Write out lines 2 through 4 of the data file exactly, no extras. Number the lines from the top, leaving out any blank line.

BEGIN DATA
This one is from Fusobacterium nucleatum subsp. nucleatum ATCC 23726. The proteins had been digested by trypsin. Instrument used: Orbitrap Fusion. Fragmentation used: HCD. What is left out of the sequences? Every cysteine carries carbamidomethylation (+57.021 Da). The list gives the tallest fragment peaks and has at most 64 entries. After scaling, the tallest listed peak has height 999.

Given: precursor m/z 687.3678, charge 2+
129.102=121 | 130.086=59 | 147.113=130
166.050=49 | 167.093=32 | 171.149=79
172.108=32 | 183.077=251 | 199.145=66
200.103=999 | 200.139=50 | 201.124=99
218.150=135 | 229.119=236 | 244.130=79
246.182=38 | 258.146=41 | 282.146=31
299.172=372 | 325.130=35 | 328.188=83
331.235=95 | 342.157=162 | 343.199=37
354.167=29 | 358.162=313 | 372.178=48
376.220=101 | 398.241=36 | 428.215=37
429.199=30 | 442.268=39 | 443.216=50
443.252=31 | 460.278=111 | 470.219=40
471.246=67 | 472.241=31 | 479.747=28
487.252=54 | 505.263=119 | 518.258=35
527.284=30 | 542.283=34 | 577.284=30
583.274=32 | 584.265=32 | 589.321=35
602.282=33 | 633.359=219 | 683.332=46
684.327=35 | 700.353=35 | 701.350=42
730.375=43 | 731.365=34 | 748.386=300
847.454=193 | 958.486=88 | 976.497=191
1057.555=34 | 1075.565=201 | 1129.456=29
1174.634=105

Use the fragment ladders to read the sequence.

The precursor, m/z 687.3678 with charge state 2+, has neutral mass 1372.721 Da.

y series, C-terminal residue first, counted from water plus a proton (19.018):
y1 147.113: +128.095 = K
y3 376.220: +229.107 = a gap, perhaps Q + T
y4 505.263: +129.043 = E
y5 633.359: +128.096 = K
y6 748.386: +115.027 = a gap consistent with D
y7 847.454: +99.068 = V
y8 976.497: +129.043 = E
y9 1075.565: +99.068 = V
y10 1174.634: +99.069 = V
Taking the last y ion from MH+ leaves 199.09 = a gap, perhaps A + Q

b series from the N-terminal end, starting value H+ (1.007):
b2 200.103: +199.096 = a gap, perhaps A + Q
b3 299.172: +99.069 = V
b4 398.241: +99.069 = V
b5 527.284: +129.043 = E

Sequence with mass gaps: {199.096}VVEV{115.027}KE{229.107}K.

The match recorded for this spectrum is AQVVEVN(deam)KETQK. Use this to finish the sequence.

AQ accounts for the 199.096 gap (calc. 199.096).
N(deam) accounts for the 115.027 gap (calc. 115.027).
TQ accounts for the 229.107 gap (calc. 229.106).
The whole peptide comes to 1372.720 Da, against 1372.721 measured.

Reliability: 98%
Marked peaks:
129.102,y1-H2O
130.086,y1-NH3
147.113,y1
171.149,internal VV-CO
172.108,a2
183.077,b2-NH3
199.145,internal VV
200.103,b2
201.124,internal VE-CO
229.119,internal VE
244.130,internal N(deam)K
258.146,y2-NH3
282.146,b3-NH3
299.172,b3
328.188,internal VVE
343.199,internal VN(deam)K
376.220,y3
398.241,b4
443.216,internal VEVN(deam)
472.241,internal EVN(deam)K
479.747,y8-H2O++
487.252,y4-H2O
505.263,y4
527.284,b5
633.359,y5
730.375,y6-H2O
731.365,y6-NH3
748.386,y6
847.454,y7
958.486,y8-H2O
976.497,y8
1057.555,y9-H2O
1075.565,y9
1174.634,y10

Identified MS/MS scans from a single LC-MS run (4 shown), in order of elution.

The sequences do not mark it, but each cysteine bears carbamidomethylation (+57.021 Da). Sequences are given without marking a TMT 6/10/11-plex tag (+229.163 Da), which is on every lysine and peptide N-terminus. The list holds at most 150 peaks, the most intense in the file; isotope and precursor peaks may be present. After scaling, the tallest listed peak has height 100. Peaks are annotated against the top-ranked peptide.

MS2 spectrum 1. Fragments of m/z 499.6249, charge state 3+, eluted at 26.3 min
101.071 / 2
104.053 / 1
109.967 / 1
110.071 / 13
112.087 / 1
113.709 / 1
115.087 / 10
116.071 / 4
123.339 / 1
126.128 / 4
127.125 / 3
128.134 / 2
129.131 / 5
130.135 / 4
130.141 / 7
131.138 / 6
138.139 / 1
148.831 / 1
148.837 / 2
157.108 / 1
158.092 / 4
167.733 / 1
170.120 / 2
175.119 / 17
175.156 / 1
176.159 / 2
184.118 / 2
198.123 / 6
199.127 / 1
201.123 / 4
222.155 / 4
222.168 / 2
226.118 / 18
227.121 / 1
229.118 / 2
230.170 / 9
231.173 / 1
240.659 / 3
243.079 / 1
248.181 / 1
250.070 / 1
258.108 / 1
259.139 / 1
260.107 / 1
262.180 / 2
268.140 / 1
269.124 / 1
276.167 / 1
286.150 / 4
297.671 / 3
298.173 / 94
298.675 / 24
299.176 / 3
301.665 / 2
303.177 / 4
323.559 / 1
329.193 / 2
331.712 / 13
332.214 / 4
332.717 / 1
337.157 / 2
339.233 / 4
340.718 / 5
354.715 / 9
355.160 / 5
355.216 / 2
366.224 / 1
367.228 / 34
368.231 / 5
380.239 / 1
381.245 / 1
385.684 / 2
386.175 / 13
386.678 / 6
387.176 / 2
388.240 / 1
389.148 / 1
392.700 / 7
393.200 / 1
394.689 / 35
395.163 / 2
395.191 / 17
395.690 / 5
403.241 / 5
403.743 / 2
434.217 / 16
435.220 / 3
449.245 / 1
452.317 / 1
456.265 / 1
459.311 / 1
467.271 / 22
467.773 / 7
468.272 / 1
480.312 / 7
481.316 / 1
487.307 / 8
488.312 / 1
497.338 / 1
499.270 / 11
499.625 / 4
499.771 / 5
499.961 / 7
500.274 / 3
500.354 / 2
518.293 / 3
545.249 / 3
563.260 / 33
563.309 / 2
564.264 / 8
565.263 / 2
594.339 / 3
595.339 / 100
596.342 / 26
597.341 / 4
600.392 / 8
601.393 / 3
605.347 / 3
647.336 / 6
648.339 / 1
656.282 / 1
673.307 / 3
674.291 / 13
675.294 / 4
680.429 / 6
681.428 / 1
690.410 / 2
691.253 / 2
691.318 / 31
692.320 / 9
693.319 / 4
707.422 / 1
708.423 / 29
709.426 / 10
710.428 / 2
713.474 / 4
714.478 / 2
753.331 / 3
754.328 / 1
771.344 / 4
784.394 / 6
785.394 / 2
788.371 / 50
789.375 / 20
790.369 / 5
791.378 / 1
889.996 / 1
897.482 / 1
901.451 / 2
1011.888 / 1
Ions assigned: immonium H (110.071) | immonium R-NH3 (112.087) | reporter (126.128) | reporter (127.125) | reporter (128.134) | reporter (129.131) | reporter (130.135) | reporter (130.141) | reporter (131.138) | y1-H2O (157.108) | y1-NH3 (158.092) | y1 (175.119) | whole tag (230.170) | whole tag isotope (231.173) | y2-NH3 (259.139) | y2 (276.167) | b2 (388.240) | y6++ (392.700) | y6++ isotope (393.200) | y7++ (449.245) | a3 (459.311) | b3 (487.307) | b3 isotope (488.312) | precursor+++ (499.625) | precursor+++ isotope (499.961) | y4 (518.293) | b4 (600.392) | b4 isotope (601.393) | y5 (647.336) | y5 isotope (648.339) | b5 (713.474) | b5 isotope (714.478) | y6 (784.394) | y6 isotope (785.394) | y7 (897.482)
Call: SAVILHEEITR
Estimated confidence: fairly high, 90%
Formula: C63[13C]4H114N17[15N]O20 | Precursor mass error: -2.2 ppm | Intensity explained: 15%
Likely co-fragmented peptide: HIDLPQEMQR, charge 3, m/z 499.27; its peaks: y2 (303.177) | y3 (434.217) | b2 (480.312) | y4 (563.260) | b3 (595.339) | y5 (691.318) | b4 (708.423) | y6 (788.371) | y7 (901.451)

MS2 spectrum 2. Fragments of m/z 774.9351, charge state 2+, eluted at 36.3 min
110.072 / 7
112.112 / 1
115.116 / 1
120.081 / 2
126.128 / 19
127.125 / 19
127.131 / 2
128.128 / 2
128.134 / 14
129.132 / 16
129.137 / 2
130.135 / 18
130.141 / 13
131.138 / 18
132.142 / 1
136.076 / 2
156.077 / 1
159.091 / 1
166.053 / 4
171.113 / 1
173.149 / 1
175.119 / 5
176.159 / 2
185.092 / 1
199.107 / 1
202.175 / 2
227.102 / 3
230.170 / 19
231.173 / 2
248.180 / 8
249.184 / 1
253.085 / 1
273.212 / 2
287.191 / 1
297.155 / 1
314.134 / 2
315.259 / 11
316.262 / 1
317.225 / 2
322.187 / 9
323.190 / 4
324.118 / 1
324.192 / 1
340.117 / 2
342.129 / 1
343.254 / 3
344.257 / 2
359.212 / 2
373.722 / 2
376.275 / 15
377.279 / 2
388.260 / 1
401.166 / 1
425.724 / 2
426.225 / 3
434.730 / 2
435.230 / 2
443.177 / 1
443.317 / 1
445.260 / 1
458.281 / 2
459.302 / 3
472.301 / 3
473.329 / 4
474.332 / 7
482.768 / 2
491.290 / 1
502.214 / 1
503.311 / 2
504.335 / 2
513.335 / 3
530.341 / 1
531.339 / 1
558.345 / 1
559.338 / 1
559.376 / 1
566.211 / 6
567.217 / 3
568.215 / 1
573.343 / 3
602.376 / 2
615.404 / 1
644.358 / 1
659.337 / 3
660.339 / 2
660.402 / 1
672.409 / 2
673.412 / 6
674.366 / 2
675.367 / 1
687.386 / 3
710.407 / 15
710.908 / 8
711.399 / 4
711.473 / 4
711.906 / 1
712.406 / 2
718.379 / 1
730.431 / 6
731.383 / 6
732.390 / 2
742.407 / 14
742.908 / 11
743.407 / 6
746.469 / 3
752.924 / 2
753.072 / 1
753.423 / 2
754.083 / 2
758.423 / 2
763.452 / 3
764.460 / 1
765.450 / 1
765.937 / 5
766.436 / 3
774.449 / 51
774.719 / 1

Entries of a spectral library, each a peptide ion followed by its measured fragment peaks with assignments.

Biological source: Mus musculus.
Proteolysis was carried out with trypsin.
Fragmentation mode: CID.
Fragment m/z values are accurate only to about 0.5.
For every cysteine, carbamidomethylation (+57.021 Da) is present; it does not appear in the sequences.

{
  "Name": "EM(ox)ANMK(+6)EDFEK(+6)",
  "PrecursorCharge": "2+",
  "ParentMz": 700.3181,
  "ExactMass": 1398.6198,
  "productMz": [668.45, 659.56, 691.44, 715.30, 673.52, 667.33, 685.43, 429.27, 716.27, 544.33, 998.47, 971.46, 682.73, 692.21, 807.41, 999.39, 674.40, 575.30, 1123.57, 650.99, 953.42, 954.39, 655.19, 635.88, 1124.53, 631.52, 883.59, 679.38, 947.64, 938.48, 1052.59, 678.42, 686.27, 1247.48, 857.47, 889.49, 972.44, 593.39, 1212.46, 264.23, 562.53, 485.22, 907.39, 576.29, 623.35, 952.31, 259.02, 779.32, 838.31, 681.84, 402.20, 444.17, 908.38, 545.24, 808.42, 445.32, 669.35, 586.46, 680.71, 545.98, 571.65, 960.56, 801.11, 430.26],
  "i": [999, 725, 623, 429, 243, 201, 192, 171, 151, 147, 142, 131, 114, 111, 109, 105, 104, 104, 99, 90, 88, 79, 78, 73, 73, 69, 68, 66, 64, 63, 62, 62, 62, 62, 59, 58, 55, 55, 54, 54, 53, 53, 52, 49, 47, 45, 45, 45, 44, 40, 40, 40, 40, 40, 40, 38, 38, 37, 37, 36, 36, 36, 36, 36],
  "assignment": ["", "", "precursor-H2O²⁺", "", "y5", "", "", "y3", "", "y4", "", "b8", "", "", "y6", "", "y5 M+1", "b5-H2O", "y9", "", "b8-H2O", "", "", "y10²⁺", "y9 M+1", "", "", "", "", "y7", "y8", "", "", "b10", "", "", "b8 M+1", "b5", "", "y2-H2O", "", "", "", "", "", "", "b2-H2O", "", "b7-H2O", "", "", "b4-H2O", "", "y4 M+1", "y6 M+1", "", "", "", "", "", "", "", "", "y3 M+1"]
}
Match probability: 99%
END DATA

Given: precursor m/z 687.3678, charge 2+
129.102=121 | 130.086=59 | 147.113=130
166.050=49 | 167.093=32 | 171.149=79